The 38-year-old, who in less than a decade graduated from instant to full-bodied European coffee, never deviates. “I start every day with a cup,” Zahoney said.
So do an increasing number of Americans. About 83 percent of adults drink coffee in the U.S., the world’s biggest consumer of the beverage, up from 78 percent a year earlier, according to the National Coffee Association’s 2013 online survey. That’s an average of three cups a day per person, or 587 million cups. The only weak spot: volatile young drinkers, who last year drank less coffee.
“You could say this nation runs on two dark liquids — petroleum and coffee,” said Bob Thompson, a professor of popular culture at Syracuse University who once taught a course on Starbucks and the coffee phenomenon.
“Thousands of people are lubricated and made mobile by coffee every single day.”
Coffee has become more than just a shot of caffeine. It’s a $30 billion-a-year national industry, a foodie fixation, an affordable luxury, a boost of disease-fighting antioxidants, a versatile ingredient, an intoxicating aroma and a beverage that brings people together.
Industry experts credit a handful of diverse factors driving coffee’s escalating popularity. The most cited is the growth in hot-selling home-brewing gadgets, with single-serve coffee makers leading the pack. Other strong factors: gourmet offerings, coffeehouses with hip appeal and health benefits.
“Coffee has become important to us on so many levels and there’s no signs its cachet is going away any time soon,” said Joe DeRupo, National Coffee Association president. “It’s part beverage, another part pop culture.”
According to the recent NCA survey, consumption of gourmet coffee remains strong and steady, with nearly one-third of U.S. adults drinking a gourmet coffee each day. At the same time, those drinking traditional coffee dropped from 56 percent in 2012 to 49 percent this year.
Gourmet includes gussied-up coffees such as lattes and espresso, along with custom blends of exotic beans. Today, more coffee brands than ever before are parlaying taste, price and even snob appeal to attract customers.
“We’ve gone from drinking mass-produced coffee to specialty coffee. People today are more educated about coffee than ever before. They know where it’s grown and how it’s roasted,” said Matt Poole, owner of Giant Coffee, a downtown Phoenix shop that pours single-origin coffee roasted in San Francisco.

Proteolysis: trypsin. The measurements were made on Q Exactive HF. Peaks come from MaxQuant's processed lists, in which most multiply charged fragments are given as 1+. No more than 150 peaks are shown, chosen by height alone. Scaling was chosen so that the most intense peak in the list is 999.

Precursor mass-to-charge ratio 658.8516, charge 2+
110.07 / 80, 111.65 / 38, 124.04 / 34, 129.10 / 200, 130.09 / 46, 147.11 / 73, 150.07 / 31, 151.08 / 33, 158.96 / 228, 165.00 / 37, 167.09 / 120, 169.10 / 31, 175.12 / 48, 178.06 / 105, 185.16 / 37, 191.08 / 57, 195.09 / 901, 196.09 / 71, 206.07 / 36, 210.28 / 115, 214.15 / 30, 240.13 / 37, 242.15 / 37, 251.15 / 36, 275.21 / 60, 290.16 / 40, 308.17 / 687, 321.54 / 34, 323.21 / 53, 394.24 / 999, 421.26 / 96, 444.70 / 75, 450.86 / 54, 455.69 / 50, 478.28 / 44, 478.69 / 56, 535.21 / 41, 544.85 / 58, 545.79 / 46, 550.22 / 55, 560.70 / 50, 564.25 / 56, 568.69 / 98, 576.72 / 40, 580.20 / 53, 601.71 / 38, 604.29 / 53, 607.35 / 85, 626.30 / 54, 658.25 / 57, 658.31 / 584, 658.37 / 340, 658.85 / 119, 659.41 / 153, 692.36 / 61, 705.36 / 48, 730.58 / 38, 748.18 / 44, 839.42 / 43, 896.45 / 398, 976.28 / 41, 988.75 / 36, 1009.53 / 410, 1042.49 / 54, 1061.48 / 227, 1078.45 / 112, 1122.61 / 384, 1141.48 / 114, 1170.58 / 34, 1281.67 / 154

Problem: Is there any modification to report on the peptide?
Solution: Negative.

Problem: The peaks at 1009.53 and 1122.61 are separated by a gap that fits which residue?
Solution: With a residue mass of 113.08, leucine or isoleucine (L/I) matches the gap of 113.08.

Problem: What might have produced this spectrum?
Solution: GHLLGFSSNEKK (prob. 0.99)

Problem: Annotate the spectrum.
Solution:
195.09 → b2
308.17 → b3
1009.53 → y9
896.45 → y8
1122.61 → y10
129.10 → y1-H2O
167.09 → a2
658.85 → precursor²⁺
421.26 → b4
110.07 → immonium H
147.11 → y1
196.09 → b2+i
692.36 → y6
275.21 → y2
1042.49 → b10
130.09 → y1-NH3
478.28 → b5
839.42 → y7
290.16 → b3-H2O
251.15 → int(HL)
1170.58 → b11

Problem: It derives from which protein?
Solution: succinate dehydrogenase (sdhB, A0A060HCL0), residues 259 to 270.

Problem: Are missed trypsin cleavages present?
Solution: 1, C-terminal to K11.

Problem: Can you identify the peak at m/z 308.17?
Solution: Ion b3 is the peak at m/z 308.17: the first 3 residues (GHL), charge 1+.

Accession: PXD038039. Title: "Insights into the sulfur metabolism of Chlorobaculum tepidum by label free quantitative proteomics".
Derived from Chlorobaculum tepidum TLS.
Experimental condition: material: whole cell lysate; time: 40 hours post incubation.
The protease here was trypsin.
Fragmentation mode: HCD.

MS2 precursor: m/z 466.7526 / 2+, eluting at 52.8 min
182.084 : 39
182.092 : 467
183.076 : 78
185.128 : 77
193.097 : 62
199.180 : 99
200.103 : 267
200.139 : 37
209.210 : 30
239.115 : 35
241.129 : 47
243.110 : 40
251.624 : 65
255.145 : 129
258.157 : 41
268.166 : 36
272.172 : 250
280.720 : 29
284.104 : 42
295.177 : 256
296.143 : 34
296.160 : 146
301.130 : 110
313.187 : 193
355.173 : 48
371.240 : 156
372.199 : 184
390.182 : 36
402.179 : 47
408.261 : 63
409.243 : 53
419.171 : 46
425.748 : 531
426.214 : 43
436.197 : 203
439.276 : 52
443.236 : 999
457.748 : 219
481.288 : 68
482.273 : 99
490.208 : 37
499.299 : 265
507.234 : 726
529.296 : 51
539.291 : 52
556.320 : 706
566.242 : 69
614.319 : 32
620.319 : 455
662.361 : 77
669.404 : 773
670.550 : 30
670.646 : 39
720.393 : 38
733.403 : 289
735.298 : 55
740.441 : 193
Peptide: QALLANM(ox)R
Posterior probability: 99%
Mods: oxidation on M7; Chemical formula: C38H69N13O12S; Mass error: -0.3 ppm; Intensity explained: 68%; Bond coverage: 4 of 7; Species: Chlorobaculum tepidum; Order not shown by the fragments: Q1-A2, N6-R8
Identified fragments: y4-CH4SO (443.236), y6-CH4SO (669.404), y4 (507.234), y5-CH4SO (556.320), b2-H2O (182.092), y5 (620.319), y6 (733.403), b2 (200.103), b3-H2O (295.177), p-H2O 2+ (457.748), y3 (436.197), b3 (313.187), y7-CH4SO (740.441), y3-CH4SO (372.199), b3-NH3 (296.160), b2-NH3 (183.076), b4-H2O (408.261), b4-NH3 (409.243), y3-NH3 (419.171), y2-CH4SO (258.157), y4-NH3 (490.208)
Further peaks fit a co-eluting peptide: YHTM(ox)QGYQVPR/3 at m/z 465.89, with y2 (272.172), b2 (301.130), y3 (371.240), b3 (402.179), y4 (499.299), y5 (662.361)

“They want coffee to taste exactly how they like it.”
The coffeehouse, often called a third space between the home and office, also plays a role. Along with quality beans and skilled baristas, coffee shops — from small independent spots to mega chains like Starbucks — offer a place to meet friends, conduct meetings, work on the computer or read.
“The coffee shop is the town square of today,” said Poole, who also owns Matt’s Big Breakfast in downtown Phoenix. “The expression ‘let’s meet for coffee’ is more about getting together than actually drinking coffee. Coffee houses are providing that place to meet.”
Baristas at home
At the same time, a record number of Americans are bringing the coffee shop home. Sur la Table, a chain of 100 stores nationwide, reports double-digit increases in the sales last year of its 600-plus coffee products, from espresso makers, filters, grinders to the latest must-have gadget — single-cup brewers.
The single-serve format, which involves machines designed to brew one cup at a time, continues to grow. The study showed that 13 percent of the U.S. population drank coffee made in a single-cup brewer the previous day, up from 10 percent in 2012.
Mintel, a Chicago-based market-research firm, reports that the single-cup coffee market has exploded from $103 million in sales in 2007 to $11.8 billion in 2012.
“The interest in coffee makers has been increasing, increasing and increasing as people look to replicate the coffee shop experience at home,” said Martie Sullivan, owner of Sweet Basil Gourmetmare and Cooking School in Scottsdale, Ariz.
In addition, experts credit coffee’s new-found image as healthy for driving up sales. Coffee, caffeinated or decaffeinated, may help extend the lives of people who drink it daily, according to researchers at the National Cancer Institute.
Men who drank two to three cups a day had a 10 percent chance of outliving those who drank no coffee, while women had a 13 percent advantage, according to the 2012 study.
Other research suggests coffee lowers the risk of diseases, including Alzheimer’s, Parkinson’s and diabetes.
“I don’t think it’s just a coincidence that consumption increased during a time when research refuted the old health myths and proved that coffee was in fact good for you,” DeRupo said.
While steady growth of consumption continues, the demographics of coffee drinkers constantly changes.
NCA tracked Hispanic-American drinkers for the last two years, and now ties increases in overall coffee consumption to them: 74 percent of Hispanic-Americans drink coffee daily, a full 12 percentage points ahead of non-Hispanics.
“We’re doing a better job of including the Hispanic-American coffee-drinking habits into the survey, and we credit this with part of the overall gain,” DeRupo said.
But the younger generation is drinking less.
Among those ages 18 to 24, 41 percent said they drank coffee daily, down from 50 percent in 2012. Young adults also greatly reduced their daily intake of non-gourmet traditional coffee, dropping to 17 percent from 27 percent last year, the study showed.
Experts, however, are hesitant to label the decrease a trend. Coffee drinking among youths has been volatile, bouncing up and down annually, for the last decade.
Despite changing drinking habits, coffee consumption is expected to continue climbing.